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Why not claim ALL of your heritage instead of creating a non specific category? No one says I have some “biracial” on my mother’s side. They say German, African, Indian, etc. Biracial could be anything from Asian & Persian to Nigerian & Flemish. It’s probably the least specific way to describe having a multiracial background. Americans of African descent (Black people from US, Caribbean & Brazil) are some of the most multiracial people on earth. We are a mulatto race carefully curated by a racist system. So if we understand that black & white are insufficient classifications, how in the world would biracial be sufficient? Again, why not claim ALL of who you are?
obama is a true mulatto…his dad was black…not mixed. Meghan’s mom has some white ancestry…so…meghan is more than 50% white…thats why.
Where did you get that from? About Meghan’s mother having white ancestors?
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I’m biracial and always enjoy reading perspectives. Thanks. Good read
Barack Obama considers himself black, while Megan consider herself biracial, and describes herself as a “confident mixed race woman”.
” Instead of “passing” or trying to hide her blackness, however, she is outspoken and exudes pride in her heritage.” This is so dramatic, we are in 2018, not in 1850 anymore, why would she be ashamed of her being part black?
Jim Crow was after 1850.
Great Article…I’m Biracial but I prefer identifying as Black
I really enjoyed this post! Thank you for sharing!!!
A very good article. Makes one look at race in a different way. And how biracial persons present themselves. We should be over race but we are not. Interesting how two biracial persons present themselves diffently. Charles Rudolph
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I believe that the reason Obama is considered black and Meghan is biracial is that at the end of the day, regardless of what one’s racial makeup is, they will be viewed based on how they present themselves and in their phenotype appearance. Because Obama looked more African in his appearance, he identifies and relates more to the African American experience. As for Meghan, most people who heard of her name didn’t even know who she was at the time, and when they viewed a photo of her, they didn’t see a typical black woman–many said that she appeared Italian or Latina. It is the perception of what a person looks like, is how they are perceived to the world. I am a Hispanic biracial woman and that is how I appear to the rest of the world. I am not among those many American biracials who will simply fall in line with the usual narrative of self-identifying as ‘black’. It also has a lot to do with one’s upbringing as well. The environment of where a person grows up. I wasn’t raised in a black neighborhood, household or culture, therefore I don’t naturally identify with being black. I don’t assimilate to black culture, because I was raised in a Latin-Carribean family and culture, around other Latin Americans in my neighborhood, schools, and city. Biracials look differently from one another, therefore, their appearance will vary–some appear more black like Obama and some appear more white like Meghan. Being biracial or multiracial is a very unique and individual existence, one that can’t simply be categorized with one broad brush stroke. Each biracial person has a different experience, unique to only them, therefore it is more respectful to allow them to self-identify as how they are most comfortable–to simply label them as “black” or “black (or white) with multiracial background” is so wrong on so many levels. The correct ‘label’ should be ‘biracial’ or ‘multi-racial’. If there was an elimination of labels altogether, that would be the best circumstance!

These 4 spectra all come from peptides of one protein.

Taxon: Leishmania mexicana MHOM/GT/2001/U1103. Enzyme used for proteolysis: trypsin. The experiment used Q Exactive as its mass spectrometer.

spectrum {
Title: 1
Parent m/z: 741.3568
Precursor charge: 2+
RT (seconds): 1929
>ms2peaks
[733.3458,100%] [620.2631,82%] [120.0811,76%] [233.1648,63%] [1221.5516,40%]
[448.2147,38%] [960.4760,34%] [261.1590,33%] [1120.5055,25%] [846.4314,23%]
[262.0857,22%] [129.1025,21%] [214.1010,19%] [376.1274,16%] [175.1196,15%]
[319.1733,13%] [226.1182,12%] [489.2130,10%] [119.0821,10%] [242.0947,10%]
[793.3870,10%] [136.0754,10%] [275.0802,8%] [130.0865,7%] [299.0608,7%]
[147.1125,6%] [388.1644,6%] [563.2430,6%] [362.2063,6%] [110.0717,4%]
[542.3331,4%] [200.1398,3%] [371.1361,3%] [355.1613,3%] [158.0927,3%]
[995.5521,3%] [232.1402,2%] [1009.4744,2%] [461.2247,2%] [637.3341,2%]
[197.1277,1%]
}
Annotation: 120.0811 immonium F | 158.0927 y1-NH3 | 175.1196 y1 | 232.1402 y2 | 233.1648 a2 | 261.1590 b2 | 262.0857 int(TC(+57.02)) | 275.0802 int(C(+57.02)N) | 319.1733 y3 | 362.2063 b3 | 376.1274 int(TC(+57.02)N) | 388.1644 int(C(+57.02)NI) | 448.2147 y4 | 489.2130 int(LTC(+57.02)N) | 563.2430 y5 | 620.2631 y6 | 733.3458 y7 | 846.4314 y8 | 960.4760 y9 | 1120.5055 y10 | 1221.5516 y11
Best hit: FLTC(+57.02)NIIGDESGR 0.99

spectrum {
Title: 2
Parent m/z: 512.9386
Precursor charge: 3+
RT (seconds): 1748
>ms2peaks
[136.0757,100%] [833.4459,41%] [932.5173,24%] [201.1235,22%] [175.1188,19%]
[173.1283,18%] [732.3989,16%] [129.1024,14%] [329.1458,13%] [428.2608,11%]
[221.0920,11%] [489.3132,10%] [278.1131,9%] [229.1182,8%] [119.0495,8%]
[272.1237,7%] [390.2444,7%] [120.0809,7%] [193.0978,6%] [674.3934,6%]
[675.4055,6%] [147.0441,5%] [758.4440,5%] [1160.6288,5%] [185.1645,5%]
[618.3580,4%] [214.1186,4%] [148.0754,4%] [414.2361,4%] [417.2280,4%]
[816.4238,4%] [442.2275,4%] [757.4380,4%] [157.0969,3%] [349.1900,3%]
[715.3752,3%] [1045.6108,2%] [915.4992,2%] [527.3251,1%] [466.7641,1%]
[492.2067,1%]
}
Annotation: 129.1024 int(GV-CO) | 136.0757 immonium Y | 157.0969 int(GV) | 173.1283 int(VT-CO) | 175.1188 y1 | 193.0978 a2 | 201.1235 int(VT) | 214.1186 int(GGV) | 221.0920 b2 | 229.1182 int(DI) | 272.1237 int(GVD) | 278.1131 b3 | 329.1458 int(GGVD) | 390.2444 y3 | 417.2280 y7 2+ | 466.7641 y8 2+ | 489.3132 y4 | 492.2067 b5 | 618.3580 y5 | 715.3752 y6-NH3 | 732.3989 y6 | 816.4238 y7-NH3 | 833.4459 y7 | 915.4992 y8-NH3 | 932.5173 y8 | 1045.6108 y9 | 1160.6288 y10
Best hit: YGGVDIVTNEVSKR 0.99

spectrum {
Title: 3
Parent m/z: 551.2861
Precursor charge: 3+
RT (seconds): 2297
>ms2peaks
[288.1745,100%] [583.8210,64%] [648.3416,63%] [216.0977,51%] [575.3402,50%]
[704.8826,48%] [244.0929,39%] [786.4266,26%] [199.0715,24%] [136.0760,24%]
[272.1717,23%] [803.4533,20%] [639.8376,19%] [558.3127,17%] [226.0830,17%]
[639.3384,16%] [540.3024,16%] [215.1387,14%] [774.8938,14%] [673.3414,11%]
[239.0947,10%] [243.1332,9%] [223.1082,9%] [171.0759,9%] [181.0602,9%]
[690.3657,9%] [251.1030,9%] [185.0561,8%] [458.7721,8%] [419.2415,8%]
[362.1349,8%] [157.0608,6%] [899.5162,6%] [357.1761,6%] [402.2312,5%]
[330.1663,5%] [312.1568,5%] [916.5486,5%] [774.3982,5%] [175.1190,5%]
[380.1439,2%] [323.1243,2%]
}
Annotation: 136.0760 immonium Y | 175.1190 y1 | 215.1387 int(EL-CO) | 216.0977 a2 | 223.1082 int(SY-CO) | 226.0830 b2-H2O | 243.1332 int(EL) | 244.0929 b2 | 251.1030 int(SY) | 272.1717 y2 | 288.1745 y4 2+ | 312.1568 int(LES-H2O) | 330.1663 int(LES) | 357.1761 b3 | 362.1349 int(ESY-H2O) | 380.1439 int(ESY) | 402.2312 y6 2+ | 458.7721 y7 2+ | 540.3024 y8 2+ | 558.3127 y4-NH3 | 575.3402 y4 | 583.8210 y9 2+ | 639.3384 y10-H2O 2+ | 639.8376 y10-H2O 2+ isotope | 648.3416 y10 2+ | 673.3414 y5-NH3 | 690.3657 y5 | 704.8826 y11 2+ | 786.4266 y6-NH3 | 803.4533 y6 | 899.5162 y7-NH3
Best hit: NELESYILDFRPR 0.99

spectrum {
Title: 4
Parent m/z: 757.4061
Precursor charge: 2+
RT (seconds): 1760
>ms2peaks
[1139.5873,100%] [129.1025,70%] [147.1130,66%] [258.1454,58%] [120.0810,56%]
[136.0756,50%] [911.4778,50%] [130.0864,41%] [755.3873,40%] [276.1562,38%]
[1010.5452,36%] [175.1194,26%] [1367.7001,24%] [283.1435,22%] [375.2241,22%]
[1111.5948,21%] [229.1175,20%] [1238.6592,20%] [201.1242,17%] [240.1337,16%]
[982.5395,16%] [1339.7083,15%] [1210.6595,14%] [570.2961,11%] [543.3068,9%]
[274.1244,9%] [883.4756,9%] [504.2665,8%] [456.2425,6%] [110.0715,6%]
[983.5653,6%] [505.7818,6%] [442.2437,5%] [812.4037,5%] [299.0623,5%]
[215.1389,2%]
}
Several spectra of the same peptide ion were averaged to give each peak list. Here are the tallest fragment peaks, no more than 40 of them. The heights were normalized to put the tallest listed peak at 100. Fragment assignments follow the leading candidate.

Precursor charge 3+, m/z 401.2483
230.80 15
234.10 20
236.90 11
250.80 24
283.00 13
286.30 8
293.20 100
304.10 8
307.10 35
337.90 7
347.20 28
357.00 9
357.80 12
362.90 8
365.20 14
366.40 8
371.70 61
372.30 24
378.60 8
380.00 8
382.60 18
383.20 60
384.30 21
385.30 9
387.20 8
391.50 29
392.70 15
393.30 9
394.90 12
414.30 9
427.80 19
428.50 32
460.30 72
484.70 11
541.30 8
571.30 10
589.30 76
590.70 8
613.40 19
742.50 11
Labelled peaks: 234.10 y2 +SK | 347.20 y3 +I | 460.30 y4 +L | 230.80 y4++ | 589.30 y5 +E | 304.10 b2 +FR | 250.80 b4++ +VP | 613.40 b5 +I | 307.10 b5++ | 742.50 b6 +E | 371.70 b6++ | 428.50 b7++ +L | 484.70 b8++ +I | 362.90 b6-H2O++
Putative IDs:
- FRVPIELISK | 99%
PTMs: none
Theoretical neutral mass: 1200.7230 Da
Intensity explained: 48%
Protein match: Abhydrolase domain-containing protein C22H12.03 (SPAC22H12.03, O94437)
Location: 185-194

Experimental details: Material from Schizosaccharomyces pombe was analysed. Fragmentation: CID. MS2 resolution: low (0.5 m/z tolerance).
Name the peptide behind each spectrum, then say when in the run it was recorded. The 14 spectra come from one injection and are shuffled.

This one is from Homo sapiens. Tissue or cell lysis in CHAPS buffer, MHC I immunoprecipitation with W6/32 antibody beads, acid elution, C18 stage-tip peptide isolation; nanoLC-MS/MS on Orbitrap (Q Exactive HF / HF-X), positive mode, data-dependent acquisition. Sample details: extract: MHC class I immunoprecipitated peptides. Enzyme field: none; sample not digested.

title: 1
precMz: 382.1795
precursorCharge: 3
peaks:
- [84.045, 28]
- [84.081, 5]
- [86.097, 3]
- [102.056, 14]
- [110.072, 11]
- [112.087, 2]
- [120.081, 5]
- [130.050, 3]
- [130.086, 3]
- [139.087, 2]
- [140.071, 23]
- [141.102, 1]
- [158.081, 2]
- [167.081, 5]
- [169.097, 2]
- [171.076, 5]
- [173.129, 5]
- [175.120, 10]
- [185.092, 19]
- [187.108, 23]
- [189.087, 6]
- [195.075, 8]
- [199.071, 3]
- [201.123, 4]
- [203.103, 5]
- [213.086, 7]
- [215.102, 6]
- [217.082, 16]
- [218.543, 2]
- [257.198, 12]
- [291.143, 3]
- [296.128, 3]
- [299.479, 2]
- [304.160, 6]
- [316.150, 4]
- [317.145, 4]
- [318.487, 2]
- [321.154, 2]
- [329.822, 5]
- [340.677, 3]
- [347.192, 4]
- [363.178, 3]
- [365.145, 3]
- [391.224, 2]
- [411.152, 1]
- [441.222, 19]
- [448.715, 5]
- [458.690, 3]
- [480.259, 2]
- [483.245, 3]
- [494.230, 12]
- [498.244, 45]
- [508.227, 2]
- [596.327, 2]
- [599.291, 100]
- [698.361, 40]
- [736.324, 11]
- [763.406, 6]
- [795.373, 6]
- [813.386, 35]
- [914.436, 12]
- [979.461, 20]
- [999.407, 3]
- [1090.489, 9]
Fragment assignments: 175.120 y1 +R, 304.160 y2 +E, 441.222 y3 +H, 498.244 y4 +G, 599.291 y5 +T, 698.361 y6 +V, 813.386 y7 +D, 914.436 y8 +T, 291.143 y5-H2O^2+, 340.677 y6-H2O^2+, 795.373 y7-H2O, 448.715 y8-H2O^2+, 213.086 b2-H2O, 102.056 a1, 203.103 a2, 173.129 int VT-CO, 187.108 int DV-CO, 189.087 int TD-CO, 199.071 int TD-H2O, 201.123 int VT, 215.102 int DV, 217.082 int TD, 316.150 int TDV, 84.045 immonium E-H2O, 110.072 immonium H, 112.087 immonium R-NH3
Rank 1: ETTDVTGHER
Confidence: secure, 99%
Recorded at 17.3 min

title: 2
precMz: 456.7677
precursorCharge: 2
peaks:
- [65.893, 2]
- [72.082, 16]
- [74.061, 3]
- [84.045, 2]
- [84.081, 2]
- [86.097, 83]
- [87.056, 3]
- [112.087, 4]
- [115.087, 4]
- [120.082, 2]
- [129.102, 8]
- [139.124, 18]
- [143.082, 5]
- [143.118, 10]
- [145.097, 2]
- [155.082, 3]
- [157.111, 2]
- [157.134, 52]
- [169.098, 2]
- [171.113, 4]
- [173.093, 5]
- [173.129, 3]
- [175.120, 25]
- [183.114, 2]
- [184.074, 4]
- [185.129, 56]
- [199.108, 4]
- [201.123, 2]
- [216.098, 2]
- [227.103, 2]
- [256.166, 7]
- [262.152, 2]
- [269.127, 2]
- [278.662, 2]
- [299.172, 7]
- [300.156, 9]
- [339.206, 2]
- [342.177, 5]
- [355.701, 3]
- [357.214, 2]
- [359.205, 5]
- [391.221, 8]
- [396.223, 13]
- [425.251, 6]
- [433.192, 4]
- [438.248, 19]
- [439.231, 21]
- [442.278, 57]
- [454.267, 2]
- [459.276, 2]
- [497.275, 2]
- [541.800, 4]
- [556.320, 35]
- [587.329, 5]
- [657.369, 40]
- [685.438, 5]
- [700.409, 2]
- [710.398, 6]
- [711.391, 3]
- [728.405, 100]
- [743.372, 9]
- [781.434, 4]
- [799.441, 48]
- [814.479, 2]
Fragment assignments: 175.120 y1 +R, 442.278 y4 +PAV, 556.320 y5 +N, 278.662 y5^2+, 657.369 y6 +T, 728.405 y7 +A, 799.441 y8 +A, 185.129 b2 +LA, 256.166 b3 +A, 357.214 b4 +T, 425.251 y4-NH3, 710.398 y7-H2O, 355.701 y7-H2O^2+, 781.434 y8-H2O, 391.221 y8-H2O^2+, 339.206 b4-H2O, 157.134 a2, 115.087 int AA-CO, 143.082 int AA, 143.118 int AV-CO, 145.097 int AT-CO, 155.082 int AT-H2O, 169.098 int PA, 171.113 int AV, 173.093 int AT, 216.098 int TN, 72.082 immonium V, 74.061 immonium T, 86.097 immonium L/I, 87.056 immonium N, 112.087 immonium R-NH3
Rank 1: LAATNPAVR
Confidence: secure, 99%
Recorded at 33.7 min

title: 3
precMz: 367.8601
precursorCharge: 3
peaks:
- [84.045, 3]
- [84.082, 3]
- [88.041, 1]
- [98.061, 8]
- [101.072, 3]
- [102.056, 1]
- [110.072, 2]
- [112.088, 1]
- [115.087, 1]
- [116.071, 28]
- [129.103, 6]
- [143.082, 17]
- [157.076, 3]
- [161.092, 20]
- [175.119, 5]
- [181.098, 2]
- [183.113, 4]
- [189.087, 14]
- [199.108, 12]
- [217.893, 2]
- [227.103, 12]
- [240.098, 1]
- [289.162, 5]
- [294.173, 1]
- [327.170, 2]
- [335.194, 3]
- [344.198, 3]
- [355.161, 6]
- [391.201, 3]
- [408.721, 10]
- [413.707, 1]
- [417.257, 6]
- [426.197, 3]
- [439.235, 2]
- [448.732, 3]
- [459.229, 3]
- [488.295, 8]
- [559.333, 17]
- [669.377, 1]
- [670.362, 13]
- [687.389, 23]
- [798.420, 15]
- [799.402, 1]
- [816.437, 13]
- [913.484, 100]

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I agree with you, but that last part about “correct labelling.” The irony is there is no “correct labelling.” I’m not really black, but more like a chocolate brown. My kids and half-sister who each have a white parents, range from caramel to sand. But they are seen as Black by the world. Part of the issue is labels function to simplify at best, and at worst, erase the nuances of identity politics. I do think there are a few contexts where the simplification serves a purpose. Most people don’t want to list all the things they are if they are “multi-racial” as it’s put, because it is often intrusive and/or impractical. But like many descendant of enslaved Africans, I have about 5 different “races” in my ancestry but I still look Black. So that makes the Scottish ancestry of one of my white (rapist) ancestors irrelevant to my personal identity and, and yet an indirect contributor to my social positioning in a white supremacist society. But at the end of the day, if we’re meeting for coffee and trying to talk about art and cool things, it’s far easier to just say I’m Black, because that’s what is *seen.*